While the developers managed local relations, the project’s architects and planners, Chicago-based Cordogan, Clark & Associates, have worked to provide for the existing community through design. Notably, 50 percent of the development has been set aside for open green space. This includes courtyards and transverse walkways through the site. The heart of the buildings’ campus will also include an “arts walk” along South Peoria Avenue, which bisects the site. The property is also immediately adjacent to the future Paseo Trail, an urban linear park being developed on a former rail line.
Density is often an indicating factor in gentrification, with either swift drops or increases signifying drastic uncontrolled change. In the case of ParkWorks, the project is filling two large, completely empty tracts of land. Thanks to the large amount of open space in the plan, its density will be slightly lower than the surrounding neighborhood. While this will be a net gain for the neighborhood’s density, it is as if the site were filled with the typical two-flats that populate most of the neighborhood.
There is no question that Pilsen, and many neighborhoods like it, are changing. While as a whole Chicago’s population is declining, white millennials are flocking to the city, affecting the demographics and density of particular areas. Many new city dwellers are the adult children of a generation that fled the city to the suburbs starting in the 1960s, making room for the communities that now define Chicago. So, when any development is built, it will undoubtedly attract residents from outside the existing community—it is an experiment in social integration. For the good of the city, and its many diverse communities, one can only hope that experiments like ParkWorks are successful.
In response to New York City Mayor Bill de Blasio’s Housing New York plan, Syracuse University’s Gentrification Lab is exhibiting its (Un)Affordable Housing Fair, a show of six provocative ideas that challenge the idea of an affordable city.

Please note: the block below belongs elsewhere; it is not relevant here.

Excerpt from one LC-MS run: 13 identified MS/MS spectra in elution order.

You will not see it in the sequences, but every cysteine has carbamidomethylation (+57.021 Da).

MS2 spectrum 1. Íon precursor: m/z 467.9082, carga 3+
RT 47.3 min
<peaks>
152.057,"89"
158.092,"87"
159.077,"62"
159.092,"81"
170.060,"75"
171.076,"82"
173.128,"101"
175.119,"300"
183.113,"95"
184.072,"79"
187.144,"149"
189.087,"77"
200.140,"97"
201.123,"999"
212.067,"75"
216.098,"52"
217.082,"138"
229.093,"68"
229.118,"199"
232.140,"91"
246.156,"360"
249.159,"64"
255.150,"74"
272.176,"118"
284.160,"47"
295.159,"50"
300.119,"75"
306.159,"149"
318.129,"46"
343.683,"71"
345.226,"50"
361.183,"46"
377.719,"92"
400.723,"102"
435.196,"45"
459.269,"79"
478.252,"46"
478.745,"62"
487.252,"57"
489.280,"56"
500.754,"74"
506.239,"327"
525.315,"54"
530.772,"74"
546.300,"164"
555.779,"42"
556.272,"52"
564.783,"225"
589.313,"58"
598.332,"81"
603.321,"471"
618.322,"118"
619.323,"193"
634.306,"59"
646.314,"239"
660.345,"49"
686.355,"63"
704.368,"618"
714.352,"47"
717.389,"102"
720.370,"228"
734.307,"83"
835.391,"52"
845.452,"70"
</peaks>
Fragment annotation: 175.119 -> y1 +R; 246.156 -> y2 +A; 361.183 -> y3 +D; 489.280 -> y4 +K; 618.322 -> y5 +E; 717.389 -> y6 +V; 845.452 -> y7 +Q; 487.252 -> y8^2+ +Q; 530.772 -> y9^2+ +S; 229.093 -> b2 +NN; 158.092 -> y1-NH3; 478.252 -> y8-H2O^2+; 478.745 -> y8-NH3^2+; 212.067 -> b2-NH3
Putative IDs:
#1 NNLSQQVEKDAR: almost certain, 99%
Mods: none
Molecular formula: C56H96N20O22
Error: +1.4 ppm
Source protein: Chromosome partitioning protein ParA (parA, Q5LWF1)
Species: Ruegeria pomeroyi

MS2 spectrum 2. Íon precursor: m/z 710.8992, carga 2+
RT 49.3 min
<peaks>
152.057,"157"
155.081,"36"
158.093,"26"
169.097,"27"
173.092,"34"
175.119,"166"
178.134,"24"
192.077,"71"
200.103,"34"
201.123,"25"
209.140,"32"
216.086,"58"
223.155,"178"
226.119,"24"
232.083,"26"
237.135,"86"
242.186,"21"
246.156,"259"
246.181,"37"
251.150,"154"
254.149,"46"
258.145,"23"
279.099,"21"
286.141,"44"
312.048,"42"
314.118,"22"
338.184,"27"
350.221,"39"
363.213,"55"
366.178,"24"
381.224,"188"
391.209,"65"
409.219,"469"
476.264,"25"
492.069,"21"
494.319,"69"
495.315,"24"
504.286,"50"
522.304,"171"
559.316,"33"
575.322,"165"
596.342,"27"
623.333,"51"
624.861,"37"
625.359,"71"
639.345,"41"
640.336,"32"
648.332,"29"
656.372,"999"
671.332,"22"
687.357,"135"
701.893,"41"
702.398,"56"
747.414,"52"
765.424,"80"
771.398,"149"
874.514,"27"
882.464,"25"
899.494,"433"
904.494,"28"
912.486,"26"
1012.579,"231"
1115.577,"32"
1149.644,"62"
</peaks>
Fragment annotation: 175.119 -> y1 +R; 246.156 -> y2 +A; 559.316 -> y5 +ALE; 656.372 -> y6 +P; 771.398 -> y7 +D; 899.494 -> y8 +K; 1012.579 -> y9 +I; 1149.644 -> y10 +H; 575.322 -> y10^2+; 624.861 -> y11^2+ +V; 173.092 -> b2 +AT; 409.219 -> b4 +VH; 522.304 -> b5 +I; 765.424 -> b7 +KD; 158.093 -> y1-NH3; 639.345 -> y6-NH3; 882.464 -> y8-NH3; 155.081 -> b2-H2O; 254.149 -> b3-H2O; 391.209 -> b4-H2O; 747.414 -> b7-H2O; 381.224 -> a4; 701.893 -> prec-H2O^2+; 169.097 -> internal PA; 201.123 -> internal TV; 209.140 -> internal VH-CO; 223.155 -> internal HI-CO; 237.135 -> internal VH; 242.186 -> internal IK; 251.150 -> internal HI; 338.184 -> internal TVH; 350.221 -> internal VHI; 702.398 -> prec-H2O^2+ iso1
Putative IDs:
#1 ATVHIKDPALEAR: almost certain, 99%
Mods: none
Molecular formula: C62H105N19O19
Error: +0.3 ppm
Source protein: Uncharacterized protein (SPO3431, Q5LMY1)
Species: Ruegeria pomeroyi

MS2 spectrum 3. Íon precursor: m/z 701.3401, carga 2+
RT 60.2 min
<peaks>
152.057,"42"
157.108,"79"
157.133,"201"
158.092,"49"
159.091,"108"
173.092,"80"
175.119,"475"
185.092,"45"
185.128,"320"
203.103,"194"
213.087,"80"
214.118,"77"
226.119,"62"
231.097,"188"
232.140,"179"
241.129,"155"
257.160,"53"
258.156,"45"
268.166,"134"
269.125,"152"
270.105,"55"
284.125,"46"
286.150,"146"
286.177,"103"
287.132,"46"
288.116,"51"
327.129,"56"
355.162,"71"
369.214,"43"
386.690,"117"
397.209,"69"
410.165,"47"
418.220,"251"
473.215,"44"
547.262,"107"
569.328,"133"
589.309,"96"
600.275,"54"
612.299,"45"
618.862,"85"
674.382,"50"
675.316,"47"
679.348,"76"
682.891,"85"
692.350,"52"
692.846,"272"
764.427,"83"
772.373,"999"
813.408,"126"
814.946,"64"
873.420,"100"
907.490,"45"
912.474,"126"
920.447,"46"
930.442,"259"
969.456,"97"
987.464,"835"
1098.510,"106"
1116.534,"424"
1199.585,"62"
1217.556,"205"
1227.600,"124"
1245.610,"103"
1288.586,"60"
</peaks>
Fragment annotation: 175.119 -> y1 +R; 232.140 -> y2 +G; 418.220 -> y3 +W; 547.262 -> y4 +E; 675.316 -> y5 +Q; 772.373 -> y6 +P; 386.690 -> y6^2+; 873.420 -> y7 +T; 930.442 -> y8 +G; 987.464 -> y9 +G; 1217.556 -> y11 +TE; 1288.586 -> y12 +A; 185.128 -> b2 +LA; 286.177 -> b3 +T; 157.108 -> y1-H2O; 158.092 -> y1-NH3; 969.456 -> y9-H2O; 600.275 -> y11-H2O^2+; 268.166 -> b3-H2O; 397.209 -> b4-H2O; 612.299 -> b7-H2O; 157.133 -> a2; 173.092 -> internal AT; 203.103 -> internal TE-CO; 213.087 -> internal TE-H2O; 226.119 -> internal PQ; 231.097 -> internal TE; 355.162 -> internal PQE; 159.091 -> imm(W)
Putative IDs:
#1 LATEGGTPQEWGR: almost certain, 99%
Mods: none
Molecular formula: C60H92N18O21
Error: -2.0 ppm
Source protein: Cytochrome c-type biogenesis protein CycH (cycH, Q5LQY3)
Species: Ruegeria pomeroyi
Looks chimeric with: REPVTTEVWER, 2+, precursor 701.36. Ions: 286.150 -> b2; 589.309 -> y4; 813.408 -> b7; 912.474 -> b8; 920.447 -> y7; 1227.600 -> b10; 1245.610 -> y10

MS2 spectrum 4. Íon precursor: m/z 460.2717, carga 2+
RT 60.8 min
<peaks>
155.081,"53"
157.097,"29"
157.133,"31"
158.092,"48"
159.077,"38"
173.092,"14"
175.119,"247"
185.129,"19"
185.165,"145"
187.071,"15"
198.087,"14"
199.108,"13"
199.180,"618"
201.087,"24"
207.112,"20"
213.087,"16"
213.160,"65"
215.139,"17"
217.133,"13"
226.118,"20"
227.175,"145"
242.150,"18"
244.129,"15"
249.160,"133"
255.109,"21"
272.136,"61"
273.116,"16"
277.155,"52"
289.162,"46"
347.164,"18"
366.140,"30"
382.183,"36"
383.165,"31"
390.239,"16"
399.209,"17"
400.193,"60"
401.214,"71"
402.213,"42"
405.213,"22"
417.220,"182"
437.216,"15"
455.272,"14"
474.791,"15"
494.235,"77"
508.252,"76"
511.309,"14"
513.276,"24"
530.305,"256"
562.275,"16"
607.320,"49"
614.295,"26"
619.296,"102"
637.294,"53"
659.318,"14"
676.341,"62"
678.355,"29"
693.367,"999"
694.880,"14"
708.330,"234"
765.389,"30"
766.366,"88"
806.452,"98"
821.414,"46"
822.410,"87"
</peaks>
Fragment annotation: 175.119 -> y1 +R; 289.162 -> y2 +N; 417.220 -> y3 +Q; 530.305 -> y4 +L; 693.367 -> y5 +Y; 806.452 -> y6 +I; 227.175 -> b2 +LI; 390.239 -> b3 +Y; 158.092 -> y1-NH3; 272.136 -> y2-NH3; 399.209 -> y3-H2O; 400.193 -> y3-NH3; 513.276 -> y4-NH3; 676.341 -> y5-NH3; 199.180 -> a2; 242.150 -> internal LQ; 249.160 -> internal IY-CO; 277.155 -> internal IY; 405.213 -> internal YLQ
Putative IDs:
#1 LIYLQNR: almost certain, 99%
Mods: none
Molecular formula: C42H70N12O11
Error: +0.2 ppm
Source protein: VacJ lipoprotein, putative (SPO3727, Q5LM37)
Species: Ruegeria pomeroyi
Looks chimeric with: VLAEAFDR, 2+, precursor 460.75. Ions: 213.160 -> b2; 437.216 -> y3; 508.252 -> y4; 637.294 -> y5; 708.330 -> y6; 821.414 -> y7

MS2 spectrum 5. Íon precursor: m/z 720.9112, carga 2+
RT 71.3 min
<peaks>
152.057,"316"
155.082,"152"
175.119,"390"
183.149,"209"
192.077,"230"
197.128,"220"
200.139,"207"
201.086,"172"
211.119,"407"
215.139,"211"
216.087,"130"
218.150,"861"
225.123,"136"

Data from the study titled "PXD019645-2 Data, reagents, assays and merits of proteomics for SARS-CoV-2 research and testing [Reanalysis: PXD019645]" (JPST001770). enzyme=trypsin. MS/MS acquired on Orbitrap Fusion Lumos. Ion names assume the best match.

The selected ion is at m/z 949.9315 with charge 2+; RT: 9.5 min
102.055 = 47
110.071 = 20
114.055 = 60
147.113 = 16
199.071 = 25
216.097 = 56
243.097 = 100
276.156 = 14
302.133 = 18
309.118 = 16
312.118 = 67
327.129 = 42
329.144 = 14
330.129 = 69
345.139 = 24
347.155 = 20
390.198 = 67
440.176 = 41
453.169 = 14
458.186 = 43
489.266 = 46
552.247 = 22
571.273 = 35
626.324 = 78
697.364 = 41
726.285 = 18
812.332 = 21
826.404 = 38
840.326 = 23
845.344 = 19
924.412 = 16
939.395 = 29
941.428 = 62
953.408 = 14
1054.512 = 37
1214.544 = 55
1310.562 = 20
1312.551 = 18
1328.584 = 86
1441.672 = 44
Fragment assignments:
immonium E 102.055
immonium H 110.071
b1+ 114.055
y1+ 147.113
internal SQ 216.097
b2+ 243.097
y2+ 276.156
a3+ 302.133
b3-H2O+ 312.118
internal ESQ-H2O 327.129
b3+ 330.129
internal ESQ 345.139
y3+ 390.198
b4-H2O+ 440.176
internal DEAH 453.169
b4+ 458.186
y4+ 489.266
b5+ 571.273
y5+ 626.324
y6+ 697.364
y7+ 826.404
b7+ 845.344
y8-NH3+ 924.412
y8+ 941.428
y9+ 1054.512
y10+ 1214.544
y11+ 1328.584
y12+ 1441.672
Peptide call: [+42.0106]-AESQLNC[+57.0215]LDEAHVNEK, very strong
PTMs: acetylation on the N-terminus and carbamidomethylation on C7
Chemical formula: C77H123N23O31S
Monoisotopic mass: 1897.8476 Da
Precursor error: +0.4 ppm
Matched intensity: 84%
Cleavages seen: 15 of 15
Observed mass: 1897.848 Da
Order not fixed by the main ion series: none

The fair will present six imaginary agencies and their housing proposals for the Bronx, Harlem, and Midtown Manhattan. The work is the result of Syracuse’s annual summer architecture studio, which is based in Manhattan.
Propelled by de Blasio’s commitment to build 200,000 units of new affordable housing, the exhibition's works form a manifesto of architectural prototypes that serve as a counter proposal to normative gentrification. The designs are meant to rethink the relationship between public and private space, addressing questions like: Can public space and public housing be used as an antidote to practices of exclusion? What is the relationship between the size of an apartment and the rate of gentrification?
The Gentrification Lab is a multi-year design and research studio that examines architecture’s role within economic, social, and political forces in the contemporary city. Presentations from previous years' labs looked at real estate development along the L-train and the subway's 4/Lexington Avenue express line.
The studio is led by Syracuse Architecture Visiting Professors Elma van Boxel and Kristian Koreman of Rotterdam and New York–based architectural firm ZUS. Hilary Sample from MOS Architects will give the keynote speech at the opening reception on August 3rd.
(Un)Affordable Housing Fair will run from August 3 to 4 at Syracuse University's Fisher Center. To attend, RSVP through Eventbrite.
Architecture should never be excused from conversations on gentrification, but building design often takes a back seat when we consider the various forces behind neighborhood change. Ultimately gentrification engages so many issues—of city planning and policy, of income and racial inequality, of housing discrimination—that it’s impossible to tackle one without bringing in the others. Through this lens, architecture becomes part of a much larger conversation about our cities, and also a powerful tool in efforts to make rapidly changing neighborhoods more equitable.
A gentrification story that lends itself easily to study and dissection can be found in Harlem, an Upper Manhattan enclave that emerged as the best-known African American neighborhood in America following the Great Migration of the early 1900s. One hundred years later, the neighborhood—still a stronghold for New York’s African American community—is also home to multimillion dollar townhouses, big-box retail, a soon-to-open Whole Foods, and a dramatic uptick in white residents. What happened? The latest author to tackle the subject is Brian D. Goldstein, an assistant professor of architecture at the University of New Mexico. His book, The Roots of Urban Renaissance: Gentrification and the Struggle over Harlem, takes a multipronged approach to tackling that loaded question.